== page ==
retirement, SIPP and ISA

Just started working and need to get straight some stuff about saving for eventual retirement, Besides the basic state pension, it appears to be required to also have a second source of savings for retirements--it can be a second state pension, company scheme or a private pension plan--my choice is the latter, more precisely SIPP. Are you allowed to put your pension savings in an ISA instead of an SIPP? I understand that either an ISA or an SIPP will let you manage your own investments if you wish, and they differ mainly in how they're treated for taxation. Am I correct that:
-with an SIPP, the *total* sum will be taxed (at your rate when you retire) when you draw on it for your pension, and 25% of it will be tax free?
-with an ISA, all money paid in will already have been taxed at your current income tax rate; and all interest earned on that sum afterwards are tax free?
I think I just got it clear but I'm not sure. In any case if it's required to have an SIPP that means I must save at least some in an SIPP? Otherwise to me an ISA seems simpler.
Seb
Reply to
silicono2

Hmm - a (very) simple view to start with:
An ISA can be self select - where you pick the investements or it can be a unit/investment trust where a manager makes the detailed decisions for you (and charges you), you have to pick a vague area to invest in.
Pension savings - can be self select - SIPP or via a fund. (pretty much as above).
The future tax treatment of both ISA's and pensions is not guaranteed (especially not the tax-free lump sum).
Pensions you cannot get to until you are 55 (50 currently rising til 2010) ISA's you can cash in tomorrow and blow the lot on a nice young lady. (pro's and con's to both)
ISA's are taxed on the way in Pensions are taxed on the way out.
Pensions win if you pay 40% income tax (IMO) otherwise the decision is not so clear cut.
Reply to
Miss L. Toe
In message , Miss L. Toe writes
on the way in but expect to pay a lower rate on the way out, the trouble is once you have committed to the pension it cant be got out even if you end up paying 40% on the way out. Additionally, income from a pension counts against age allowance (increasing the tax penalty) and other benefits.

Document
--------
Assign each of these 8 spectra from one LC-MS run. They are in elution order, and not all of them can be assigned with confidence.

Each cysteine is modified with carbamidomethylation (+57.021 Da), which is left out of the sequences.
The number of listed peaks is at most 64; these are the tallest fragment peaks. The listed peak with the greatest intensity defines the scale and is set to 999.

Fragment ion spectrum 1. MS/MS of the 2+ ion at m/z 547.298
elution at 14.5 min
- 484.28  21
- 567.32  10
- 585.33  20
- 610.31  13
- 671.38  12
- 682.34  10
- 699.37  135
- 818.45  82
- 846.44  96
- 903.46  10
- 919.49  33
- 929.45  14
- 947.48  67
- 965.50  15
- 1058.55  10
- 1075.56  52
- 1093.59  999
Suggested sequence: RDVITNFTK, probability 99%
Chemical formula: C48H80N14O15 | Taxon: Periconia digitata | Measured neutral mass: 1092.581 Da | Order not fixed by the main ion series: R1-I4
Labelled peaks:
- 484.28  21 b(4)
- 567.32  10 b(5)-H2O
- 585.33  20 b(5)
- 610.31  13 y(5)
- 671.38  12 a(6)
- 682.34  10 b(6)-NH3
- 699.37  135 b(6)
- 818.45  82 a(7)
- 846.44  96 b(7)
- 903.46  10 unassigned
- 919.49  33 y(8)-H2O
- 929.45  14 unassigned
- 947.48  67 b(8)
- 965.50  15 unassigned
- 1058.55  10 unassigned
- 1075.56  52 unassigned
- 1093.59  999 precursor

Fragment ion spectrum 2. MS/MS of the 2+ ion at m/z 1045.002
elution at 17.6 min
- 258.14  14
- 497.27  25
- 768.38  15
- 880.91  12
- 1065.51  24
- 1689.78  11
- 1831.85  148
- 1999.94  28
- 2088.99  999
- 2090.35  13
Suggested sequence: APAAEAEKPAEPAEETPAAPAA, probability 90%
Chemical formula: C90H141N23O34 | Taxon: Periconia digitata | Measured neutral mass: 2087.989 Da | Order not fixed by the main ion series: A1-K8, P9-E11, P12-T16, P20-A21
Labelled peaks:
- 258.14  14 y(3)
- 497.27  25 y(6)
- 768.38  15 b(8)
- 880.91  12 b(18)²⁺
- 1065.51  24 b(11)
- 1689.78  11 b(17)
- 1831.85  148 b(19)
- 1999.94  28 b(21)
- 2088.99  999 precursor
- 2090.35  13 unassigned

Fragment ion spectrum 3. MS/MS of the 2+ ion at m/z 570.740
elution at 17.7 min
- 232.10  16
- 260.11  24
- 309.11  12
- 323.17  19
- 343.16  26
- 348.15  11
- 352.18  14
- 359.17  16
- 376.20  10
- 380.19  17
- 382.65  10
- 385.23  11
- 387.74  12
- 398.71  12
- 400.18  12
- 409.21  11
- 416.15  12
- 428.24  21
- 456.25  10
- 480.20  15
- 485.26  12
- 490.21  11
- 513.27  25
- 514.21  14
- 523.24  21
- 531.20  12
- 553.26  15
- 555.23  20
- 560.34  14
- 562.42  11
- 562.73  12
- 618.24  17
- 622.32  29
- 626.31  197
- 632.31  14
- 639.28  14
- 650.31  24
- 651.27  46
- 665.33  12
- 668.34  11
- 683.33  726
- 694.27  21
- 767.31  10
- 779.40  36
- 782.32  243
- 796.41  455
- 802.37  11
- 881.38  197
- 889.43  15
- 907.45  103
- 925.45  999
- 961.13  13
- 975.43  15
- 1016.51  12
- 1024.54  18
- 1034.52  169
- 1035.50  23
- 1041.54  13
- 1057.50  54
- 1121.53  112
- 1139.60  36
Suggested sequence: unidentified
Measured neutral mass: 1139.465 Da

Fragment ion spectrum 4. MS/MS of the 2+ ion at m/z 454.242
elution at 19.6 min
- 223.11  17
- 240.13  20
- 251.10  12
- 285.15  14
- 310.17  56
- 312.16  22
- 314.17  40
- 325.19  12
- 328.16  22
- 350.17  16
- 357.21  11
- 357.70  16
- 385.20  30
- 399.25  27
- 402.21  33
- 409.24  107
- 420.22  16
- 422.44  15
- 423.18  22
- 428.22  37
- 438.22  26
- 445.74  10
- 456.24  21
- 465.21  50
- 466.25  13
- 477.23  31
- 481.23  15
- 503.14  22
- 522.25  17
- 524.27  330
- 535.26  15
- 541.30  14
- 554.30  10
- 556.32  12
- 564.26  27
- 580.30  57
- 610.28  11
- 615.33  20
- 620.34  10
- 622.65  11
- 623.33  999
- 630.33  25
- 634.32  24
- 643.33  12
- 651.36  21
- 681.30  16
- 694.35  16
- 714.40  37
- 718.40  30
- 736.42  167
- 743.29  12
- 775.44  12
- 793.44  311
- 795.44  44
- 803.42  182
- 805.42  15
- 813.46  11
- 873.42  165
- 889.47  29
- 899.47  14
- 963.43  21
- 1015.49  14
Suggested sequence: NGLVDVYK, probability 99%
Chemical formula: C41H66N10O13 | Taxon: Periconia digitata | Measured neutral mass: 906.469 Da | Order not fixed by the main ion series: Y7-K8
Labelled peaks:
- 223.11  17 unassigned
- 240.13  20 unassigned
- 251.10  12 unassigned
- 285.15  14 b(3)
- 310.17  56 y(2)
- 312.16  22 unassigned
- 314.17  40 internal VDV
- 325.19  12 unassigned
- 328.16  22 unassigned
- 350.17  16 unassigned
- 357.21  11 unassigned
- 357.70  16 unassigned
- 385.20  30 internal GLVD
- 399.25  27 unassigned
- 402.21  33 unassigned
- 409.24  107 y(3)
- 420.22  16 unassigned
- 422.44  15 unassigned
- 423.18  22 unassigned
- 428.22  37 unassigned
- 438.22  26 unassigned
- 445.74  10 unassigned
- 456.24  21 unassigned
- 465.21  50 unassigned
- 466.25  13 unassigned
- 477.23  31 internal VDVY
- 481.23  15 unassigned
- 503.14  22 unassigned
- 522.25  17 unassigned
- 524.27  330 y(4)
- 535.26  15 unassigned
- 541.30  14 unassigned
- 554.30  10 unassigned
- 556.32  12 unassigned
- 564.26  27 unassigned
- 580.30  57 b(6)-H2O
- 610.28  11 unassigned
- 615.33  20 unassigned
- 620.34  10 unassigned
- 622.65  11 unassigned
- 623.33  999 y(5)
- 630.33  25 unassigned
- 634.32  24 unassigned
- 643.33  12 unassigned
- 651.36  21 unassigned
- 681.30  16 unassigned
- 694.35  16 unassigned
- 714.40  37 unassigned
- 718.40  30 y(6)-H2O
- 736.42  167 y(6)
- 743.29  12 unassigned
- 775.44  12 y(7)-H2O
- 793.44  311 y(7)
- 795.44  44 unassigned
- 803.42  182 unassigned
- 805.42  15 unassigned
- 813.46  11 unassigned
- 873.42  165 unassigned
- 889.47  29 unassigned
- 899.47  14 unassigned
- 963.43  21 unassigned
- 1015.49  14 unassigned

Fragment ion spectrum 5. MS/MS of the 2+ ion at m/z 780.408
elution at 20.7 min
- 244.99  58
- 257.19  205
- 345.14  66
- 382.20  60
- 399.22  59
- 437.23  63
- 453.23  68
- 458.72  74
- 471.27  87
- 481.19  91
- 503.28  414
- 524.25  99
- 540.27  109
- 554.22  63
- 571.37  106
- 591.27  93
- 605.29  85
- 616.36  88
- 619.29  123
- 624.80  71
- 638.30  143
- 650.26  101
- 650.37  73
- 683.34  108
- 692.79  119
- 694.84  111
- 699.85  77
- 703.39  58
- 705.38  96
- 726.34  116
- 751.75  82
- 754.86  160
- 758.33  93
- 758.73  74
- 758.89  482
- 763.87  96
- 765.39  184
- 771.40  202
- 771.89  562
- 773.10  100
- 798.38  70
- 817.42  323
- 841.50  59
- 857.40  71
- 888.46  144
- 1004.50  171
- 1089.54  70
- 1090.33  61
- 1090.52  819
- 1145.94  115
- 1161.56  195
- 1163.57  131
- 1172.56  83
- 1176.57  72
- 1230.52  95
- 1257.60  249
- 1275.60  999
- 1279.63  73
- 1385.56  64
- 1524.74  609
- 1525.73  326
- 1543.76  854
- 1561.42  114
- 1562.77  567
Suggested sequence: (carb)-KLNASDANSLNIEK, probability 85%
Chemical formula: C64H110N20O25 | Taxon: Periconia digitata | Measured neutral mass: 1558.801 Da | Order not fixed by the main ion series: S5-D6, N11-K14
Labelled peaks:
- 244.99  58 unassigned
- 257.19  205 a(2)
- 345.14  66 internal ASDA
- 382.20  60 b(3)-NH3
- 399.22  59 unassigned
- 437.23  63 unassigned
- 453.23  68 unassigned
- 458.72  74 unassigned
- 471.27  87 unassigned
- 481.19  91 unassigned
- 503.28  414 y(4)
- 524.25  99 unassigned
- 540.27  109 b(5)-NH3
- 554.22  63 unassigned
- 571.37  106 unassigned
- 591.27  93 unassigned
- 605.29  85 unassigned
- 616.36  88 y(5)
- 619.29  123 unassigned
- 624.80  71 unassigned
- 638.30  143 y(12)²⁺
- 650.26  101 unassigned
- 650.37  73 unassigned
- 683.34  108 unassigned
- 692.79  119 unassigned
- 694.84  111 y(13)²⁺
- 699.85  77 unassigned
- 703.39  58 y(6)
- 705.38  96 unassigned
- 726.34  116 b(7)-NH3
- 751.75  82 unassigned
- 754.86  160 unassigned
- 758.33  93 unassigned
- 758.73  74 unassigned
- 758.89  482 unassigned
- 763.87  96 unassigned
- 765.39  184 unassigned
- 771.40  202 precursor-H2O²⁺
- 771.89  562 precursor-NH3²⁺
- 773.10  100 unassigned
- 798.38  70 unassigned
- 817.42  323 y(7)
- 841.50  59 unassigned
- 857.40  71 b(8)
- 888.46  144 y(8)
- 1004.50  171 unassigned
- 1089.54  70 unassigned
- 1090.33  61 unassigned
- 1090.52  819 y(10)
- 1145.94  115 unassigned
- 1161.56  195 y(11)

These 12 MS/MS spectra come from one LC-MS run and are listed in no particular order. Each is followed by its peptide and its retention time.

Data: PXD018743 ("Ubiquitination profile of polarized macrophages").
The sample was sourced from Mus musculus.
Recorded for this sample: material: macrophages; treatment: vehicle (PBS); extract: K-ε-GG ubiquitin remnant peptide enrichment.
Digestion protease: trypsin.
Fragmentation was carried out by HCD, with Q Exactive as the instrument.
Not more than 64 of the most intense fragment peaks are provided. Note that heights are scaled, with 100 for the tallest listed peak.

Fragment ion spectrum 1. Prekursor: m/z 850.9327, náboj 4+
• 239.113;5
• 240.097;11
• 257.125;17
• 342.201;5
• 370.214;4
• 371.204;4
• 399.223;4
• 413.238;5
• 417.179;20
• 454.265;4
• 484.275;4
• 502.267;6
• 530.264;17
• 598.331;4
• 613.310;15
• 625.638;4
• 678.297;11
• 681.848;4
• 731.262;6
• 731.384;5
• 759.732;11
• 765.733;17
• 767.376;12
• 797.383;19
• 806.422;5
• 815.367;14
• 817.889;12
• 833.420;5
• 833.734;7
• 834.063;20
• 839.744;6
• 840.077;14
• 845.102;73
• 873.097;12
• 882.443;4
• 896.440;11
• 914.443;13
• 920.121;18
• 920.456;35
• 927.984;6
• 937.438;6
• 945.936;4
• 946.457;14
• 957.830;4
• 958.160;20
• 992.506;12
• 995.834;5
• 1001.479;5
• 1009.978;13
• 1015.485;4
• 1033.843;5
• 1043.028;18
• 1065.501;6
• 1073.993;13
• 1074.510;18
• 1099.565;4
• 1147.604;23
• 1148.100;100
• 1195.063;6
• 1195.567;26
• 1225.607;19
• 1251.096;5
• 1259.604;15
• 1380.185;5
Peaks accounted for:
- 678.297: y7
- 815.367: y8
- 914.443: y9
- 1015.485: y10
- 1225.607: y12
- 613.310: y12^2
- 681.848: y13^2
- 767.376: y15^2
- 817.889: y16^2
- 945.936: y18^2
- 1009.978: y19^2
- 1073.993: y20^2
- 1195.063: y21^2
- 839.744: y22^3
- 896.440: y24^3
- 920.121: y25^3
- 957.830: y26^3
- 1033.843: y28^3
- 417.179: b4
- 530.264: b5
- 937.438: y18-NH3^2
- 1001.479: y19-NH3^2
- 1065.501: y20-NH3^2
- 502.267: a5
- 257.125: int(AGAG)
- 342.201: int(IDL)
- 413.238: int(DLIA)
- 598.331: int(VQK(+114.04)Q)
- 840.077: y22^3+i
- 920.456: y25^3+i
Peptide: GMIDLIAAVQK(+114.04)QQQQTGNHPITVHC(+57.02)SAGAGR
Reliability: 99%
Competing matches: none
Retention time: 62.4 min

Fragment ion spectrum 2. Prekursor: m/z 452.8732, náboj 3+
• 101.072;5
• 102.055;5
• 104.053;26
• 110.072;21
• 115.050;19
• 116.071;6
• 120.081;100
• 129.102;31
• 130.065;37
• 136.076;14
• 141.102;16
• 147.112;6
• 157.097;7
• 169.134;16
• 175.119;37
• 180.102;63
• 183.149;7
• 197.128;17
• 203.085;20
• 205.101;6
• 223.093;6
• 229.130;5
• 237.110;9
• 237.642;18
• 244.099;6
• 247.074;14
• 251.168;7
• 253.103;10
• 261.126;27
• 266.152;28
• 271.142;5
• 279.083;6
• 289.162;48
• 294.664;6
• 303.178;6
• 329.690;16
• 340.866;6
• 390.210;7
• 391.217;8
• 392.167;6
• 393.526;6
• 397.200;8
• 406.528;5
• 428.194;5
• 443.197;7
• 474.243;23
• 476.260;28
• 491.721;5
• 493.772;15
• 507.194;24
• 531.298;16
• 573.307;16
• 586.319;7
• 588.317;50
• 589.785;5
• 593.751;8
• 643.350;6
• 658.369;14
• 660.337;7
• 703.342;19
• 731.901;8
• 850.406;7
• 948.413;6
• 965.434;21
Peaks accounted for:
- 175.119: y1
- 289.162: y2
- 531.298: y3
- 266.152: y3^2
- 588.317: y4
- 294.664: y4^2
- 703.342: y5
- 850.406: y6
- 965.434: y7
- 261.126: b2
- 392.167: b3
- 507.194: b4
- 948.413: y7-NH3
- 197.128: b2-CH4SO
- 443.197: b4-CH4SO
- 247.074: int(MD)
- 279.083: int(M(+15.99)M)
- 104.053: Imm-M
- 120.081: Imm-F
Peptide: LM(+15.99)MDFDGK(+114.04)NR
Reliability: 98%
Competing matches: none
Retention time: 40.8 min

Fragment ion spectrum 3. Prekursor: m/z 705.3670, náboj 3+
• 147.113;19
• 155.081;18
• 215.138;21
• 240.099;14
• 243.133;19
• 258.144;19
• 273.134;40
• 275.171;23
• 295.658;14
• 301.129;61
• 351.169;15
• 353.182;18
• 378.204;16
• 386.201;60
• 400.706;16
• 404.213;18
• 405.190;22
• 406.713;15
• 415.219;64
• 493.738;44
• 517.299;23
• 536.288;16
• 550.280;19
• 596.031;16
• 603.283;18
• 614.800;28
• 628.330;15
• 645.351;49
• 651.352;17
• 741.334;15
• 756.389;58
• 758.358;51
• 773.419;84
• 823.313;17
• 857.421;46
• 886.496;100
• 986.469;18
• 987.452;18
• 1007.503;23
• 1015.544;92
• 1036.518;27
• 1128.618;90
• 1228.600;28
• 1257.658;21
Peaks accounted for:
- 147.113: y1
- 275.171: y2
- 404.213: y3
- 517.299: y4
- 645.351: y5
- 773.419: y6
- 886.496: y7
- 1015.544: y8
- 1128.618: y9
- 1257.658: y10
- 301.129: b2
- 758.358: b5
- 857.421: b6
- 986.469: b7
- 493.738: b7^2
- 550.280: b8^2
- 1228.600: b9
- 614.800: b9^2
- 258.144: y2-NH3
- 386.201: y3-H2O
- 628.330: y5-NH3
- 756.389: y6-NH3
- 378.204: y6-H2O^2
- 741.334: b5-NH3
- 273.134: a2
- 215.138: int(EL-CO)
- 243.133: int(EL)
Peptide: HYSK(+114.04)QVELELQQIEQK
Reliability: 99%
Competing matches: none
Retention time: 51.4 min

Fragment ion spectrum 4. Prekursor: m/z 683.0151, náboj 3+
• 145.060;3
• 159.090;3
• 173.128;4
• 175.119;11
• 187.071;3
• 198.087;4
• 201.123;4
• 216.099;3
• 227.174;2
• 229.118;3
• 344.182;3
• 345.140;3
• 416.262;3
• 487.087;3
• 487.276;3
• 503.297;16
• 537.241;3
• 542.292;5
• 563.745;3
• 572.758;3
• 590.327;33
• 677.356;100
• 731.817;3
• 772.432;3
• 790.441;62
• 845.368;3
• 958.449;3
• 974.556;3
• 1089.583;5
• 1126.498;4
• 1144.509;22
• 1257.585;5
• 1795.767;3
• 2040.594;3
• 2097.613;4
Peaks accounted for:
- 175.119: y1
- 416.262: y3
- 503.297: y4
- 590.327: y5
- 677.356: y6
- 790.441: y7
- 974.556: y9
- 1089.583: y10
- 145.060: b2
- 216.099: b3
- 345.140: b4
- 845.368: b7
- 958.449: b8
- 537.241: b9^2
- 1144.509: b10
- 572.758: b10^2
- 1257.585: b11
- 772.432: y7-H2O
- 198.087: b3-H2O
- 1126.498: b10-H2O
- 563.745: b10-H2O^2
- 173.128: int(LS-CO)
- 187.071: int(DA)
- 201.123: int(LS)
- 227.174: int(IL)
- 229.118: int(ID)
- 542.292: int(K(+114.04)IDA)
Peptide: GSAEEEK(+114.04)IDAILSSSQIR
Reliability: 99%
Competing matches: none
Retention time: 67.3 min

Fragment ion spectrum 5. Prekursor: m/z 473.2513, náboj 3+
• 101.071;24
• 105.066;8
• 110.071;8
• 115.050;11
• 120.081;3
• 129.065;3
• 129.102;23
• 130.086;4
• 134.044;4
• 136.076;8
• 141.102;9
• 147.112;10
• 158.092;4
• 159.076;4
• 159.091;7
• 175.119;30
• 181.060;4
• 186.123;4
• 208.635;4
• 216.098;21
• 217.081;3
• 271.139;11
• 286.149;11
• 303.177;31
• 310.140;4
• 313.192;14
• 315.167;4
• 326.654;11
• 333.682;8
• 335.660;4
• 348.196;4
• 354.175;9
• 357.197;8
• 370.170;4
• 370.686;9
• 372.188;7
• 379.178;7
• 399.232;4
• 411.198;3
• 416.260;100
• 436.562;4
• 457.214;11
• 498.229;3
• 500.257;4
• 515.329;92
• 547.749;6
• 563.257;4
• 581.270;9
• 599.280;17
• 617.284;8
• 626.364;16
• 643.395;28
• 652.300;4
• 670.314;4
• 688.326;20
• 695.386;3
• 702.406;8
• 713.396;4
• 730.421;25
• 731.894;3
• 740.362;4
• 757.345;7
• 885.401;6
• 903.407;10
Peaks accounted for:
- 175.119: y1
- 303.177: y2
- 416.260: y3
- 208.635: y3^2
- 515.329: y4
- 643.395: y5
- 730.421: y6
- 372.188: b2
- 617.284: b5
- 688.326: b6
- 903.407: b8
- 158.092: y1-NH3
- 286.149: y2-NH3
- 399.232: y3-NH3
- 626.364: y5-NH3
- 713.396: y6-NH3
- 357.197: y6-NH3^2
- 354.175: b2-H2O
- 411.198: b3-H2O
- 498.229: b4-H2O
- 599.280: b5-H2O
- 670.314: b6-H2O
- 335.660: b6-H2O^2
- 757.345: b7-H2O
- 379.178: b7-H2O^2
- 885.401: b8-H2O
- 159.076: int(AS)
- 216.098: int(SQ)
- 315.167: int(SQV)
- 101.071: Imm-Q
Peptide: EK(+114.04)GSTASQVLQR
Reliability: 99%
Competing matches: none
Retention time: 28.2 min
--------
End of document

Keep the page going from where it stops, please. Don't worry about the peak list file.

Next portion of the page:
I reckon by maximising ISA allowances your post retirement wont be 'income' as far as the govt is concerned and you can draw as much or as little as you want. In addition it wont count towards the lifetime limit.
I would max out the ISA and only use the pension as your secondary defence (IMO) .
Wholeheartedly agree!
Reply to
John Boyle
[snip]
Sort of what I'd been thinking, But not sure if you're actually required to have some sort of pension account, or are you allowed to use only your ISA for your pensions savings?
Seb
Reply to
silicono2
In message , " snipped-for-privacy@yahoo.com" writes
no
no.
Go for an ISA and use it for what you want, just remember its up to you to fund your income in retirement.
Reply to
John Boyle
Or if you dont trust yourself not to dig into it - then put it in a pension fund and be thankful to yourself when you get to 55 that you can retire a few years earlier than you otherwise might.
Reply to
Miss L. Toe
In message , Miss L. Toe writes
Not efficient tax wise if the marginal rate paid is constant and has the added risk of unknown interest raters in the future. Id take the risk of succumbing to temptation.
Reply to
John Boyle
wrote:
The SIPPS that are regularly mentioned as being about the best are Sippdeal, Hargreaves Lansdown and Cavendish Online -
Daytona
Reply to
Daytona

Correct - if you have no other pension you will automatically be in the second state pension (assuming you pay class 1 NI).
Yes but if you don't "contract out" of the second state pension into a recognised company/personal pension scheme then you'll pay the higher NI rate and remain in the SSP.
Yes. Subject to (quite high) annual and lifetime limits.
At the moment...
I'm not sure if you can contract out into a SIPP. However the proposal in the recent white paper was to abolish all contracting out except for salary related company schemes.
Reply to
Andy Pandy